Click here if you would like view this entry in light text on a dark background.

strange_complex: (ITV digital Monkey popcorn)
I spent yesterday afternoon asleep on the sofa, recovering from a busy week and a busy term. But today I came over all functional and sociable, and spent the afternoon in the balcony of the Hyde Park Picture House instead, watching a stop-motion animated film called Mary and Max with [livejournal.com profile] ms_siobhan and [livejournal.com profile] planet_andy.

It's an absolutely lovely film - very sweet and touching, but with lots of humour too. It tells the story of an eight-year-old Australian girl called Mary with an alcoholic mother and a birthmark who gets teased at school, and an American man in his forties who has Asperger's syndrome, likes eating chocolate hot-dogs, and finds the world very confuzzling. They become penfriends after she picks his name at random out of a phone-book, and bond over their shared love of chocolate and lack of other friends. Gradually, albeit with a few twists and turns, they become the most important people in each others' lives - even though they never quite manage to meet.

The humour reminded me quite a lot of Roald Dahl's stories, in that it focuses on the icky, the idiosyncratic and the downright dark. But while Dahl invites us to be quite judgemental about his nasty or dysfunctional characters (think of the Twits, or all the families other than Charlie's in Charlie and the Chocolate Factory), this film encouraged us to sympathise with them. The portrayal of Mary and her family reminded me quite a lot of Muriel and her family in the film Muriel's Wedding, too - and not just because the central character in both was played by Toni Collette. I guess there must be quite a strong tradition in Australia of bittersweet humour about empty suburban lifestyles.

I don't know how easy it'll be to get to see this film now, as I'm not sure how wide a release it has had outside of Australia. But I'd definitely recommend it if you get the chance. And if you don't weep uncontrollably at the end, then you are made of sterner stuff than me.

Click here if you would like view this entry in light text on a dark background.

strange_complex: (Doctor Caecilius hands)
Right - now that Life is all up to date and I have some free time, I can continue with my Who reviews. I return here to the sequential viewing of Sarah Jane's stories with the Third Doctor which I started last month.

Third Doctor: The Monster of Peladon )

Third Doctor: Planet of the Spiders )

And with that, I have seen all of Sarah Jane's mainstream Doctor Who stories, including The Five Doctors and Dimensions in Time (though in those cases not within the lifespan of this journal, so I shall be revisiting them in these pages at some point). There's a fair number of audio adventures still out there for me, not to mention her K-9 and Company appearance (now on my Lovefilm wishlist), and a bizarre straight-to-video outing I've only just found out about called Downtime from the mid-'90s. But as regards the central core of stories which feature interaction between her and the Doctor, I am fully up to speed now. With her warmth, her sparkle, her independence and yet also her sense of wide-eyed innocence, she remains definitively my favourite Doctor Who companion by a long chalk - though it's been great to see so many of the same qualities re-appearing in Donna more recently. Three cheers, then, for The Sarah Jane Adventures, and the new series of it which is coming in the autumn.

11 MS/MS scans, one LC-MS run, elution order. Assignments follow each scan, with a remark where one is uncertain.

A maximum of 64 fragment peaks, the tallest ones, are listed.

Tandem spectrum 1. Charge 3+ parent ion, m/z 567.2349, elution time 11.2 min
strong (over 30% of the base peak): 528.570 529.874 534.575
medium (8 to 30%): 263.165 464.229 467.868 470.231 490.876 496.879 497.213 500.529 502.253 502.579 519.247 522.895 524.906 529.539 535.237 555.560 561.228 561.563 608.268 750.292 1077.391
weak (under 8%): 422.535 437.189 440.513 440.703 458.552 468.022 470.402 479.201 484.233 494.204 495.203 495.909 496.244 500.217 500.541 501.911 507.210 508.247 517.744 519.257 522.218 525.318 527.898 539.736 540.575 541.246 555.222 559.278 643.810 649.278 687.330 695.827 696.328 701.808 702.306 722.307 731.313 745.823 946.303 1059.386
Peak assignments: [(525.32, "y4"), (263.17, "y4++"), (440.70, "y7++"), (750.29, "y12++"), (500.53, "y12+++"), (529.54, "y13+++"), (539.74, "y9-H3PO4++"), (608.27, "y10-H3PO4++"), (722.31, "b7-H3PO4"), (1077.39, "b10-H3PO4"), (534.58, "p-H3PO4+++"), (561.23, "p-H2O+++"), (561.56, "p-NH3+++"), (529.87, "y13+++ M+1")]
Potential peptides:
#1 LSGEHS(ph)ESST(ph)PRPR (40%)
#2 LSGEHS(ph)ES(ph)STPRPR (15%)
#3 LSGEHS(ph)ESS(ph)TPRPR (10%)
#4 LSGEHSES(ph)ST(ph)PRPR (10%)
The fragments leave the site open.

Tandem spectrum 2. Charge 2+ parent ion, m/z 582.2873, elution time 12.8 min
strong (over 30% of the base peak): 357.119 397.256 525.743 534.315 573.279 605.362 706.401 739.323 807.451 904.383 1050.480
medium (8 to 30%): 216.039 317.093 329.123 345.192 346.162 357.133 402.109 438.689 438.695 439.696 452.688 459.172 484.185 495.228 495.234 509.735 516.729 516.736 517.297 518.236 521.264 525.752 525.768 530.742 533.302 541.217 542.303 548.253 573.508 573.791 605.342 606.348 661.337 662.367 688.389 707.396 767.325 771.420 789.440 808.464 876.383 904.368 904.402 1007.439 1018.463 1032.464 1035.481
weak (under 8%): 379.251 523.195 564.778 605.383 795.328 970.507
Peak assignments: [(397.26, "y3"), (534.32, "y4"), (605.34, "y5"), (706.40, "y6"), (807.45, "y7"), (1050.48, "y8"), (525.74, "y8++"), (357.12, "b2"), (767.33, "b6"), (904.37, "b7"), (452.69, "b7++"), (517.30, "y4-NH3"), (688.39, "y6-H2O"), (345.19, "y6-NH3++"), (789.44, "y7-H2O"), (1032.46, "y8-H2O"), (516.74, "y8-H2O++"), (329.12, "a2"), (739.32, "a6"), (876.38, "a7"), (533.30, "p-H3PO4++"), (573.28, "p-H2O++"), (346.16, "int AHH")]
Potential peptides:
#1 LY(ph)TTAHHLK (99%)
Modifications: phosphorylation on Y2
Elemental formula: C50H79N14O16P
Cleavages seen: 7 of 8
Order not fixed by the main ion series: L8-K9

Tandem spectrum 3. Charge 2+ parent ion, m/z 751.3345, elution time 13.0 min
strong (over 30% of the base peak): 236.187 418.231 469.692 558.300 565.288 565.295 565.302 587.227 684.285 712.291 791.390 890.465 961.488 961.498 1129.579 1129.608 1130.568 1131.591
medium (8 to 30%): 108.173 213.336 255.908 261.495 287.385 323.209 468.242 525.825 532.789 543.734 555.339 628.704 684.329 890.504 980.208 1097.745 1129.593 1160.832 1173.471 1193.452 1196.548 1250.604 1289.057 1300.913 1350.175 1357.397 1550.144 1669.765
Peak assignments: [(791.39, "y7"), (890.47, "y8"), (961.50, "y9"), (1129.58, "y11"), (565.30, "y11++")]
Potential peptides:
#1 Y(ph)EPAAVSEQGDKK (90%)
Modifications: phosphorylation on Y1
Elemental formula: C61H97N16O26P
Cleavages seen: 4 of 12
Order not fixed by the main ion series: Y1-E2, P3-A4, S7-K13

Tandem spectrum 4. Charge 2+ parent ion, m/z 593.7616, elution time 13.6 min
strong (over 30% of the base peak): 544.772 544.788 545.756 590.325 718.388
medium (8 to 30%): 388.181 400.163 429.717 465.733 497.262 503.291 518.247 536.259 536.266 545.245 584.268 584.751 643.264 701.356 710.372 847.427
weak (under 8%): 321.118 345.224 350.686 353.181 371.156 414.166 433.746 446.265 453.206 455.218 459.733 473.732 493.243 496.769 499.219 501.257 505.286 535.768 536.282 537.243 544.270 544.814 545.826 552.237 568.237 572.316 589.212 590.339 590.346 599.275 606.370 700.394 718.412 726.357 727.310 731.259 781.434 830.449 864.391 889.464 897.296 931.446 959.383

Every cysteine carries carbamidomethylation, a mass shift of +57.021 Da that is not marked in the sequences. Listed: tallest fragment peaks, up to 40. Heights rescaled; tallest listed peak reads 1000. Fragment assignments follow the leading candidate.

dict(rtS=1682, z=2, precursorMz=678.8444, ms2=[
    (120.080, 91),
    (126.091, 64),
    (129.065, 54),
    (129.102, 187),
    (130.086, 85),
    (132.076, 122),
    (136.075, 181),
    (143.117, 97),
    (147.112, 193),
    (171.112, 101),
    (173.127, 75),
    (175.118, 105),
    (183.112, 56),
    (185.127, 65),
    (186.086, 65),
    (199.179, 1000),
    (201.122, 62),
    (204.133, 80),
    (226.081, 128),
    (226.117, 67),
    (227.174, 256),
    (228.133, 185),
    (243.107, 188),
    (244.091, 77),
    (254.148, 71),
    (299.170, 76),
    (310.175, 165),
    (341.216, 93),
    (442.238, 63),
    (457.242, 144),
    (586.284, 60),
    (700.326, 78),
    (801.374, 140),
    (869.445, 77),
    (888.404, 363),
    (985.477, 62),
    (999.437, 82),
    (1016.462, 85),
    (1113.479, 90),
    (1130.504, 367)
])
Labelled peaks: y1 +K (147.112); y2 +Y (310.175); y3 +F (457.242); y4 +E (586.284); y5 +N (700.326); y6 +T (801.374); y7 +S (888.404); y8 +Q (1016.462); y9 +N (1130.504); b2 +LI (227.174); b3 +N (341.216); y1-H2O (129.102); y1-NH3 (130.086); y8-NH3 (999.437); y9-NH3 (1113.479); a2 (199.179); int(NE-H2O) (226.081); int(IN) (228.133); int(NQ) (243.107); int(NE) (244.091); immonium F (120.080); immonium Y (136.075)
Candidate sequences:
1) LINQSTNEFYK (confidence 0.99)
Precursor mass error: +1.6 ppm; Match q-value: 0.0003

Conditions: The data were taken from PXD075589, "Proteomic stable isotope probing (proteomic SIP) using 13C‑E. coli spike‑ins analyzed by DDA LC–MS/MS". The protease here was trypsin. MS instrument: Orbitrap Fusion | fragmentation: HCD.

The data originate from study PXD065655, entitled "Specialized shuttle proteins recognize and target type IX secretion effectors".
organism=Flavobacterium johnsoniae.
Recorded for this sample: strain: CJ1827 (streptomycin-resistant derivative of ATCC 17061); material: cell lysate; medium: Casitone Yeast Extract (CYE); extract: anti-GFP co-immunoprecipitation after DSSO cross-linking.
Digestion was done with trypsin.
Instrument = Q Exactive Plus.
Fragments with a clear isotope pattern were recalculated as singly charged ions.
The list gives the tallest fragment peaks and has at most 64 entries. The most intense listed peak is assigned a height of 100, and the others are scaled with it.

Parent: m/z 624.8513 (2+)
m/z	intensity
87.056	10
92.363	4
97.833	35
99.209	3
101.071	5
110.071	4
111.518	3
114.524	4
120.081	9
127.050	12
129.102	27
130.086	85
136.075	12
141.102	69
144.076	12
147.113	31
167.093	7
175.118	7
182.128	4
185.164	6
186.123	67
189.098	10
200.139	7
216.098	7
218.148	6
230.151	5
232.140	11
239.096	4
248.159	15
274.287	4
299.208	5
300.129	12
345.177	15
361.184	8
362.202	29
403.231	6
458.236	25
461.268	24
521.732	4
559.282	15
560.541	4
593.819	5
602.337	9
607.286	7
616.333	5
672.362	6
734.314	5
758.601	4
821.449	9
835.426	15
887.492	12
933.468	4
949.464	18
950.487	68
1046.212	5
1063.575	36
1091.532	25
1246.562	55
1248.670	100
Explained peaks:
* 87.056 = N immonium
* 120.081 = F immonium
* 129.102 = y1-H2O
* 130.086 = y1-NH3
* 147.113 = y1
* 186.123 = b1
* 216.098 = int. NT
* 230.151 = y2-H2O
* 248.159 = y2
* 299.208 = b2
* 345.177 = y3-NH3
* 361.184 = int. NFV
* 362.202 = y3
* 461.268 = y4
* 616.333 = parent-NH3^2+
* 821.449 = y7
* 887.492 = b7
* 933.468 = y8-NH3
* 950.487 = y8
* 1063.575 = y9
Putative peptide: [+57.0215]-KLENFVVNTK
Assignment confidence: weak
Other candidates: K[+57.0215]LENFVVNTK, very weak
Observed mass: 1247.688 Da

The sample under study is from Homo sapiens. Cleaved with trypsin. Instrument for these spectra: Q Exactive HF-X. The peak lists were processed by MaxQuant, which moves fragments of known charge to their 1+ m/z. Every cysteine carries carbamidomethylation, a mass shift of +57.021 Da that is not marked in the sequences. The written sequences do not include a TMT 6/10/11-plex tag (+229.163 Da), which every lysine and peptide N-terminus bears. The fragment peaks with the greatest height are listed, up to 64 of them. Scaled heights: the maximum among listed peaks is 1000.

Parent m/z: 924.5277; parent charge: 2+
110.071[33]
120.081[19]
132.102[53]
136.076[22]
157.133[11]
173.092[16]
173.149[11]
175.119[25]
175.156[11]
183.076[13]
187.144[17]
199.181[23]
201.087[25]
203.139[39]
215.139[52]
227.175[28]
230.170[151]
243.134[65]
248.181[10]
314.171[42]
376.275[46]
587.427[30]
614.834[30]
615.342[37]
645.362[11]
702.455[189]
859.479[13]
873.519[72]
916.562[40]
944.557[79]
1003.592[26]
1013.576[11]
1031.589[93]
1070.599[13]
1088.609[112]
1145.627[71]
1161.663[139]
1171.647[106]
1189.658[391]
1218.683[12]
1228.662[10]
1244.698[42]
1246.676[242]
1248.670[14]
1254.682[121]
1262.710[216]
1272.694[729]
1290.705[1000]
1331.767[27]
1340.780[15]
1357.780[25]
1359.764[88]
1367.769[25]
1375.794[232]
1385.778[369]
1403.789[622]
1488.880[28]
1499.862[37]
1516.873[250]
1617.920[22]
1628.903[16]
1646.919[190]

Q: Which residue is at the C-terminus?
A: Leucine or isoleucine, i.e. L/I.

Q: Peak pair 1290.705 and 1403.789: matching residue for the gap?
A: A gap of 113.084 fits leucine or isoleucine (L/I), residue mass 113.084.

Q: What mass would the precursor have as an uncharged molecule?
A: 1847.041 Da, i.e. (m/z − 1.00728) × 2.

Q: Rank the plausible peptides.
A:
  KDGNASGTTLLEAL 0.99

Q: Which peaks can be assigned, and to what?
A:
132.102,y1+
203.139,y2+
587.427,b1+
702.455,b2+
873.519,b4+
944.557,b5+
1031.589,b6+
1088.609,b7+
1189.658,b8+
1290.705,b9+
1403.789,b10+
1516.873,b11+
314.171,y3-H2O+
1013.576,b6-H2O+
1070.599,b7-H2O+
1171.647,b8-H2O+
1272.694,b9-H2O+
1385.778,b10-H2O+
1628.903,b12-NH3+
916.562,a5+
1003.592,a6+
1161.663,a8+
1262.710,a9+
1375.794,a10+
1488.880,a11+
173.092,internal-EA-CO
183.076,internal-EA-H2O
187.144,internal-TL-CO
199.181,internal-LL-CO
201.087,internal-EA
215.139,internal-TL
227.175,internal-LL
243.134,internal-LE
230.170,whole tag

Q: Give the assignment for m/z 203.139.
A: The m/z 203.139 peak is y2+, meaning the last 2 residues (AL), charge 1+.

strange_complex: (Daria star)
IMDb page here. Seen round at Daz Towers with [livejournal.com profile] big_daz and [livejournal.com profile] gillywoo.

Shot in black and white, and given its macabre subject-matter and Victorian setting, this felt more like a Hammer film from their still-actually-quite-serious era than it did an early 80s David Lynch number. Which I guess was Lynch's intention.

It was moving and powerful, and did lots of very interesting things with the issue of gazes and exploitation. The uncomfortable similarity between Bytes, the freakshow proprietor who exhibits John Merrick to the public for money, and Dr. Frederick Treves, who 'rescues' him but then exhibits him to fellow doctors, is explicitly addressed, while there's also a lot of stuff going on about who is audience and who performers in the theatre, whether windows are for looking out of or looking into, and the general relationship between seeing and being seen. All of which, of course, then neatly poses the same questions to the audience, watching through a fourth wall. Thought-provoking symbolism = yay!

For a David Lynch film, it was a pretty straightforward narrative, but there were some rather bizarre sequences about machines and pollution, which I was somewhat nonplussed by. I didn't think anyone had ever thought John (or properly Joseph) Merrick's condition was caused by either, so I wasn't sure what the point was, really. However, a bit of Googling today reveals that one form of elephantiasis is thought to be caused by 'persistent contact with volcanic ash', so I guess maybe that was Lynch's point after all. In fact, DNA tests on his remains published in 2003 suggest that the problem was a combination of two rare genetic disorders - type 1 neurofibromatosis (NF1) and Proteus syndrome - but Lynch could not have known that in 1980.